FREDERICKSBURG, Tex. — From a porch swing at the Southold Farm & Cellar tasting room outside this small city in Texas Hill Country, a vista of scrubby ranchland stretches to the horizon.
A house on a hill looms invitingly nearby, constructed by the Southold proprietors, Regan and Carey Meador, after they moved here in 2017 with their children, Coralai and Sawyer. Down below is their winery, a functional structure possessing little in the way of charm, though the cats seem to like it fine.
Along a steep, east-facing limestone hillside is a new 16-acre vineyard, planted with rootstock onto which grape vines will be grafted in the near future.
If all goes well, the Meadors will be harvesting white varieties rare to Texas like xarello and petite manseng and a mixture of reds, possibly including cinsault, alicante bouschet and touriga nacional.
The Meadors present a sharp contrast to the prevailing nature of Texas winemaking, where — from the size of the vineyards to the style of the wines — bigger has always been considered better.
People in Texas may talk about a sense of place, but the experimental attitude and tools for expressing terroir have taken a back seat to imitating other regions. But the Meadors, by taking risks and exploring, may demonstrate a truer path for expressing Texas in a bottle.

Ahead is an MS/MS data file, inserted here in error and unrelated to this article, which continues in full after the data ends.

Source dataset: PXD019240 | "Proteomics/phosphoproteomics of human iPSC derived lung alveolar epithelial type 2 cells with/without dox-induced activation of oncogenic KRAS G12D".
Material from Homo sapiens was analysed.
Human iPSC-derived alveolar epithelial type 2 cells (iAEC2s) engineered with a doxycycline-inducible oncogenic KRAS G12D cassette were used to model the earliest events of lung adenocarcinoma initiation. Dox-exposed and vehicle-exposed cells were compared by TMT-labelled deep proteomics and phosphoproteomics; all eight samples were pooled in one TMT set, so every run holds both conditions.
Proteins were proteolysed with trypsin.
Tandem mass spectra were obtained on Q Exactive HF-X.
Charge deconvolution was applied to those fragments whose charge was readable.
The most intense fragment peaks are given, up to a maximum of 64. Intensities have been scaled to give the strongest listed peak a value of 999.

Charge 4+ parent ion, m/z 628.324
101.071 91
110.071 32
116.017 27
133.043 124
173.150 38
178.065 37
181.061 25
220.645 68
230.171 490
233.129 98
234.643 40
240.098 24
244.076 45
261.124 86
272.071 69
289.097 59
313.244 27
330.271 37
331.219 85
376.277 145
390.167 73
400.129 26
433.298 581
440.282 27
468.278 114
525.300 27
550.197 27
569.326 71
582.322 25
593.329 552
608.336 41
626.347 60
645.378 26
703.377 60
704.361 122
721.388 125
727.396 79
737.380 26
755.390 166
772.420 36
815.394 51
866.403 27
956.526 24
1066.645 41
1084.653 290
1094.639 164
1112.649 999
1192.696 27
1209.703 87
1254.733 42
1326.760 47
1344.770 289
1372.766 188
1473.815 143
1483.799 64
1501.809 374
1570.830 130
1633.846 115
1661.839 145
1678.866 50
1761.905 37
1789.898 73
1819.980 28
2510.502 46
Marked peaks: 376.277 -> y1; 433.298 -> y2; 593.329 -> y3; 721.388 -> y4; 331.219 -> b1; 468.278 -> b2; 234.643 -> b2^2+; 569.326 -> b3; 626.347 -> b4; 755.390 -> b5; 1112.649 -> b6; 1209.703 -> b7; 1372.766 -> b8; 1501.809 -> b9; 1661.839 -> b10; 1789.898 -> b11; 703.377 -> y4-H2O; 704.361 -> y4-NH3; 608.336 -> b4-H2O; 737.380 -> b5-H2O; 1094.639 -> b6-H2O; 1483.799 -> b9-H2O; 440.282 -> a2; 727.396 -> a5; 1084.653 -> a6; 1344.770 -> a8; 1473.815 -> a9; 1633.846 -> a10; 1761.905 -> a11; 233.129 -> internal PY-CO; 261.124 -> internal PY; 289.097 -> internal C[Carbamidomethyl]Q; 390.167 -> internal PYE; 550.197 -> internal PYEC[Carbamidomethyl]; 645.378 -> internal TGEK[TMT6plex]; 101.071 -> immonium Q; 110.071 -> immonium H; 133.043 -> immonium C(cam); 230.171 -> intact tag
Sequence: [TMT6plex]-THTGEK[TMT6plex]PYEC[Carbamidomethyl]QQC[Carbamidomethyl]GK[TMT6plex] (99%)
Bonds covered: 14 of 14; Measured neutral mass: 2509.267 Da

Southold seems a picture of contentment, a young family striving to make its mark in the new world of Texas wine. It will be difficult, groundbreaking work, with no clear model for success and no guarantee of achieving it.
The obstacles seem only to be the unpredictability of nature and the wine market. The Meadors can live with that.
Three years ago, the difficulties appeared profound. Their winery was on the North Fork of Long Island, in the town of Southold. It made some of the most exciting wines in the region, and was poised to become the sort of trailblazing innovator that drives interest in a wine area.
In 2013, they planted a vineyard on the North Fork with similarly unusual grapes, like lagrein, teroldego and goldmuskateller, and applied for a zoning variance to build a small winery on their property. The Southold Zoning Board rejected their application and all appeals.
Disillusioned, they decided to sell and start over in Texas, where Mr. Meador grew up, arriving in April 2017. Already, this second incarnation has ascended to a leading role in drawing attention to Texas wine.
Just two vintages in, Southold is again making exciting wines, using an assortment of grapes purchased from both the High Plains, a flat, fertile, high-elevation area in the Lubbock area, the state’s primary growing region, and Hill Country, which contains perhaps Texas’s most promising growing areas.
Their wines are fresh and light, almost the antithesis of the powerful, opulent wines that have been more typical in Texas.